I had this completely crazy moment during our last summer break. After year-end report cards were sent home and my children’s backpacks were chock full of papers and projects, I anticipated giving them some lazy, unscheduled days as a reward for all their hard work. I was also looking forward to creating some relaxing, lasting memories with my young family.
My preparation consisted of things I thought were important to my boys. I made up a small budget and hit the inexpensive, fun, seasonal department store sections to pick up squirt guns and water balloons. I happily shoved that generic ten-dollar blue plastic kiddie pool into my car’s small back seat. I had even premade healthy frozen fruit popsicle treats from Pinterest recipes for those warm evenings when the sun set well after bedtime. I had lists of places to go and people to see.
We were ready! I felt so proud of myself.
After only two weeks in, none of us were having any fun, and my survival mode proceeded to kick in. My frozen popsicles were missing (before dinnertime nonetheless), the squirt guns were all broken, and the excited energy attached to getting that blowup pool home was lost in trying to prevent squabbling siblings from fighting and whining over every little thing. My kids were bored and in a matter of days became glued to a TV screen – something I really tried to avoid.
It can be all too easy to attempt to build summer break into a grand adventure. Caught up in the details of planning, it can be even easier to lose sight of why you’re doing all the work in the first place. Through trial and error, I’ve learned how and when to create the best memories out of our summer breaks together, regardless of what we have planned.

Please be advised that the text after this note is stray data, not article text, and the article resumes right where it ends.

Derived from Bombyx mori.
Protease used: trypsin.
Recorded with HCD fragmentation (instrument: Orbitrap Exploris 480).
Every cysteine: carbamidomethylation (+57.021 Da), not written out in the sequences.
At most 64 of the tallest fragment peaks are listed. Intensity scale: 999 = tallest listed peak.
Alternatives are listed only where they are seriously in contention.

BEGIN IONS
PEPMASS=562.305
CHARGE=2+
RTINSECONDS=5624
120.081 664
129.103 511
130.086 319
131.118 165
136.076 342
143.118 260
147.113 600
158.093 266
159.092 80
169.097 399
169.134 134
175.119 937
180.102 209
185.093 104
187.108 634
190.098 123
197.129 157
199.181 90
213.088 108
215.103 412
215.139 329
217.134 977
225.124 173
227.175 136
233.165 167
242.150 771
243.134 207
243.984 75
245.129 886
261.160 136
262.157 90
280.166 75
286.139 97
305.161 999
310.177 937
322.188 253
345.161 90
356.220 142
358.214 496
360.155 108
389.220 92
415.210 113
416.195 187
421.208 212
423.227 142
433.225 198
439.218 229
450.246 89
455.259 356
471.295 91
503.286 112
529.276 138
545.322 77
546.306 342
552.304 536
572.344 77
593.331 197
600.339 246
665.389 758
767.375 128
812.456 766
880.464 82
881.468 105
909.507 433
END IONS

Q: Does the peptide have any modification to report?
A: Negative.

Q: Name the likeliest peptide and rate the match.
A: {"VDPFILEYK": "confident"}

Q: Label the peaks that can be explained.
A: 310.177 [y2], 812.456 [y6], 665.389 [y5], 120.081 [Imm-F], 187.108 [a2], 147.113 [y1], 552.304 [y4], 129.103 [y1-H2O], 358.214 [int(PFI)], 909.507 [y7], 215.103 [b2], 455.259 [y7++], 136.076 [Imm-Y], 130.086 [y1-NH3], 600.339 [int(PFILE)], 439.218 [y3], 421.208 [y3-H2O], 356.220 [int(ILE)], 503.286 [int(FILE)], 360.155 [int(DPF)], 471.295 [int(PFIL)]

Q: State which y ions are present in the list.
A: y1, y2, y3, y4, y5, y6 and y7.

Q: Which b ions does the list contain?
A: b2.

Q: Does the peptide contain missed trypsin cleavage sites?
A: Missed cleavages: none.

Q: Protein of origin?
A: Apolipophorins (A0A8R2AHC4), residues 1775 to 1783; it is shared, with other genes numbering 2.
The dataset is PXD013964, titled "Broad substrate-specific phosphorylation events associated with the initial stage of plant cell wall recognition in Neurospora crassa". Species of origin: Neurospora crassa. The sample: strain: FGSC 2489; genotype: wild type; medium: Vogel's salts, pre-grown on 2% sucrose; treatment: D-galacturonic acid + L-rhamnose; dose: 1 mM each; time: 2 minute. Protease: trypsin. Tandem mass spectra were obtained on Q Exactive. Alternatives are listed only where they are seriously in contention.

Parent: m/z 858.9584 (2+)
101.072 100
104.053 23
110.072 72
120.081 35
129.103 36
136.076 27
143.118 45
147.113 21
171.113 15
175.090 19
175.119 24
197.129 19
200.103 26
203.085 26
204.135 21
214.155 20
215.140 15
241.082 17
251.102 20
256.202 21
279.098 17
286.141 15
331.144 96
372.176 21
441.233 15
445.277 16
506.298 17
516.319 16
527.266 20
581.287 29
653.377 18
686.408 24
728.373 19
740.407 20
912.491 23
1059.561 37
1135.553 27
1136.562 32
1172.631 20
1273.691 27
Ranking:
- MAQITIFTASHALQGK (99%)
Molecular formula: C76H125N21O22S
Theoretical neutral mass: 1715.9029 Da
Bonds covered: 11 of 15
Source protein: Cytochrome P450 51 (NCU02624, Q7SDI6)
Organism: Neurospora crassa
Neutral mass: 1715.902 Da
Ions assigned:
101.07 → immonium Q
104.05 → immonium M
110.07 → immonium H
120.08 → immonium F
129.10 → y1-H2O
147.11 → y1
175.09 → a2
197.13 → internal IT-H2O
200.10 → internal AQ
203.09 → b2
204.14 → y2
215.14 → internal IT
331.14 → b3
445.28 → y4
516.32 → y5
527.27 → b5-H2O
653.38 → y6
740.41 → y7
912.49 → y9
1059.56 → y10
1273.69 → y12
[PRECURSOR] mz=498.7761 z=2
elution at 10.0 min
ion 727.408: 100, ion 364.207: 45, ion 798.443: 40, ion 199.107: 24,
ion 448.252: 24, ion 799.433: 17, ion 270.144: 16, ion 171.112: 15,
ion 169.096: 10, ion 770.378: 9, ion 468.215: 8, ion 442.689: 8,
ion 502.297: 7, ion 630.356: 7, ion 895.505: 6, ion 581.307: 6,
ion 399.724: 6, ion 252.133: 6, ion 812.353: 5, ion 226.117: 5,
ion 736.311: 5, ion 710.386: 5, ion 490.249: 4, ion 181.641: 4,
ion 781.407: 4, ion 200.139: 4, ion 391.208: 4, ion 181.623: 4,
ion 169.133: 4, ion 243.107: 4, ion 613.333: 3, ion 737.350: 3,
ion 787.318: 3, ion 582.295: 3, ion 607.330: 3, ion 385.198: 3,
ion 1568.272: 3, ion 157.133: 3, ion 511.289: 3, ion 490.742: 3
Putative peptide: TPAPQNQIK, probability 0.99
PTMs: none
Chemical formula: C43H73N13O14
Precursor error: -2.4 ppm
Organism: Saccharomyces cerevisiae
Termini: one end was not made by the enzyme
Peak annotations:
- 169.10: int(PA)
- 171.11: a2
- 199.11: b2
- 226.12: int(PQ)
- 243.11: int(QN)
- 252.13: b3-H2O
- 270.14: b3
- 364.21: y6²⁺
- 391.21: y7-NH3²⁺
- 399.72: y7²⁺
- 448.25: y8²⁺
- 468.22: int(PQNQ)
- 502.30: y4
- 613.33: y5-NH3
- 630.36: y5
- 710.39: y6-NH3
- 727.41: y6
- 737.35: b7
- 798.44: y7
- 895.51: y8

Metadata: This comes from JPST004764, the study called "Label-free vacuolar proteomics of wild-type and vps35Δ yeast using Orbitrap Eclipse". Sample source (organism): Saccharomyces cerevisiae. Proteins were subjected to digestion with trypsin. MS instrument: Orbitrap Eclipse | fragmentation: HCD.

Here is one simple yet significant routine I’ll always carry with me into summertime: make mornings count. Run errands and schedule activities and playdates before lunchtime if you can, or slow down, read stories, and cuddle in PJs awhile longer before you head to work. If you think about your young child’s school schedule, they’re only gone for the first part of the day. Maintain this change in their schedule as an advantage to yours – and make mornings matter!
This year, instead of prepping popsicles alone, I’m including my kids and we’re making them after breakfast so they’ll be ready at dinnertime. Instead of having everything prepared, we’re shopping before noon to make our intervals of laughter last longer than the water balloons.
Remember that magic lives in these little moments. After all, no one will ever forget helping Mom push that giant blue pool into that tiny back seat!
Shawna Sabedra is a freelance writer, editorial assistant, wife, and mother of three young, energetic boys